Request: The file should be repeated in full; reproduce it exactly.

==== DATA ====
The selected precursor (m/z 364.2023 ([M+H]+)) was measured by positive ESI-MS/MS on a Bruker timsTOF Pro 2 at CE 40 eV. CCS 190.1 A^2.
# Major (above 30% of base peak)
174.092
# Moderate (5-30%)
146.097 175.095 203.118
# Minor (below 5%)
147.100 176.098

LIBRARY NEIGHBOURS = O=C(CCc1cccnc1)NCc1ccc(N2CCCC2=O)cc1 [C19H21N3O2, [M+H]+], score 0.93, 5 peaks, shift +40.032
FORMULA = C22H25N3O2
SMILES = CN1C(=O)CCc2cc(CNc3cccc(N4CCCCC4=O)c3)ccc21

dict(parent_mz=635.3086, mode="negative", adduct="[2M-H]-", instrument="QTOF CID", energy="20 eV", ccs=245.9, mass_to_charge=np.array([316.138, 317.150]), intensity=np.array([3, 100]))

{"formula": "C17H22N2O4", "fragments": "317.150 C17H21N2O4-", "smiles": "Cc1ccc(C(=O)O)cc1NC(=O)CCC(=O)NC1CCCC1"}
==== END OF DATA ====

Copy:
The selected precursor (m/z 364.2023 ([M+H]+)) was measured by positive ESI-MS/MS on a Bruker timsTOF Pro 2 at CE 40 eV. CCS 190.1 A^2.
# Major (above 30% of base peak)
174.092
# Moderate (5-30%)
146.097 175.095 203.118
# Minor (below 5%)
147.100 176.098

LIBRARY NEIGHBOURS = O=C(CCc1cccnc1)NCc1ccc(N2CCCC2=O)cc1 [C19H21N3O2, [M+H]+], score 0.93, 5 peaks, shift +40.032
FORMULA = C22H25N3O2
SMILES = CN1C(=O)CCc2cc(CNc3cccc(N4CCCCC4=O)c3)ccc21

dict(parent_mz=635.3086, mode="negative", adduct="[2M-H]-", instrument="QTOF CID", energy="20 eV", ccs=245.9, mass_to_charge=np.array([316.138, 317.150]), intensity=np.array([3, 100]))

{"formula": "C17H22N2O4", "fragments": "317.150 C17H21N2O4-", "smiles": "Cc1ccc(C(=O)O)cc1NC(=O)CCC(=O)NC1CCCC1"}